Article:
What You Missed Over the Weekend: The Kirov Ballet at OCPAC
Full disclosure: I'm not much of a classical dance fan. I enjoy a sharply performed Robot, a good Pop-and-Lock, the occasional well-executed Worm. Por ejemplo:
C'mon, who could argue with that?
But when I heard the Kirov Ballet was performing at the Orange County Performing Arts Center, I decided to put aside my personal prejudices in an effort to expand my cultural horizons. After all, this is the Kirov we're talking about, not just any old ballet troupe. Opting out of seeing them because I've never been a fan of ballet would be like opting out of having dinner with Einstein because I've never understood quantum mechanics. For over 200 years of Russian political turmoil, the Kirov has soldiered on as a testament to their country's appreciation of the art form. Sure, they may not do the Running Man as much as one might like, but when it comes to classical dance, it would be an understatement to say they've pretty much got it nailed.
Friday night's performance of Giselle may have finally made me a ballet fan. Diana Vishneva (who also graced the Performing Arts Center's stage last February for Beauty in Motion) portrayed Giselle's heartbreak with a sincere and apparent passion. Her two co-stars, Andrian Fadeev as Albrecht and Dmitry Pykhachev as the woodsman Hans, more than held their own. But like I said, I'm no ballet critic. I can't tell you if they executed every step flawlessly or not or if they landed every jump the way it was intended.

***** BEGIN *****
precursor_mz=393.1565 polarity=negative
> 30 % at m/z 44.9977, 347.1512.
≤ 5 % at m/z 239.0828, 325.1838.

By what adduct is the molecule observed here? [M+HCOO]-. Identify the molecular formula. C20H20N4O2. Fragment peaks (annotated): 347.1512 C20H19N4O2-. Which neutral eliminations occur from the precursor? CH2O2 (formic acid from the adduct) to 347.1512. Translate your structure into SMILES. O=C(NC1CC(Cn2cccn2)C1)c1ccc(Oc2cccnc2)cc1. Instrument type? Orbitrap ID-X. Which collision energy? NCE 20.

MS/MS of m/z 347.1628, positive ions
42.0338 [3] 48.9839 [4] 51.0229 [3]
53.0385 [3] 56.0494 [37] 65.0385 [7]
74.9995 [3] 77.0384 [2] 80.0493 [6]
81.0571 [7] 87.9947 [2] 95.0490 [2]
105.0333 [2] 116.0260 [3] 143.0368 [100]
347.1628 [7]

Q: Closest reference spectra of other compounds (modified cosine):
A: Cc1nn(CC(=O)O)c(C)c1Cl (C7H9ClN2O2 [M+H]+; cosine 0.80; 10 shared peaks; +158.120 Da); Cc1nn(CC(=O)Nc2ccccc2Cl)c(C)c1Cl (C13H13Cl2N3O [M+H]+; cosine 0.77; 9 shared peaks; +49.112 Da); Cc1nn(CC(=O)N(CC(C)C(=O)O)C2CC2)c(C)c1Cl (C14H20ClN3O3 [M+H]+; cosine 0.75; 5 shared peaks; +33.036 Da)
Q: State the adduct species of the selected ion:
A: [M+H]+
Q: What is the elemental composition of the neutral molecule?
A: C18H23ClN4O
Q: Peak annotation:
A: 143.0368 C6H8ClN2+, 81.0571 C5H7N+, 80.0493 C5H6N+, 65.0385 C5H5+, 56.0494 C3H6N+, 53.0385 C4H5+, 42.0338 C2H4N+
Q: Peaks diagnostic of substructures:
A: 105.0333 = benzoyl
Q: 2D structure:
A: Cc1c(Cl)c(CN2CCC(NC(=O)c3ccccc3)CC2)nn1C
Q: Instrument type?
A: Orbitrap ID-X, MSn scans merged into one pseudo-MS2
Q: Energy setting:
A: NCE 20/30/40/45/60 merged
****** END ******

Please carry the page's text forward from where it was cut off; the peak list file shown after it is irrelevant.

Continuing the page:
What I can tell you is that when Ekaterina Kondaurova appeared during the second act as Myrtha, queen of the supernatural Wilis, floating across the beautiful artificially moonlit stage en pointe as though suspended in water, I was sold. When her band of Wilis emerged from the wings, executing their moves in synchronicity, I understood what all the fuss has been about. Physically grueling (I frequently can barely stand up on my own two feet, much less balance on my toes), technically precise, emotional and expressive, this was ballet as I can imagine it's meant to be seen—as fascinating, entertaining and affecting in its own way as the most bombastic krump. Mea culpa: I was blind but now I see. Now to try to get into this whole opera thing I've been hearing so much about.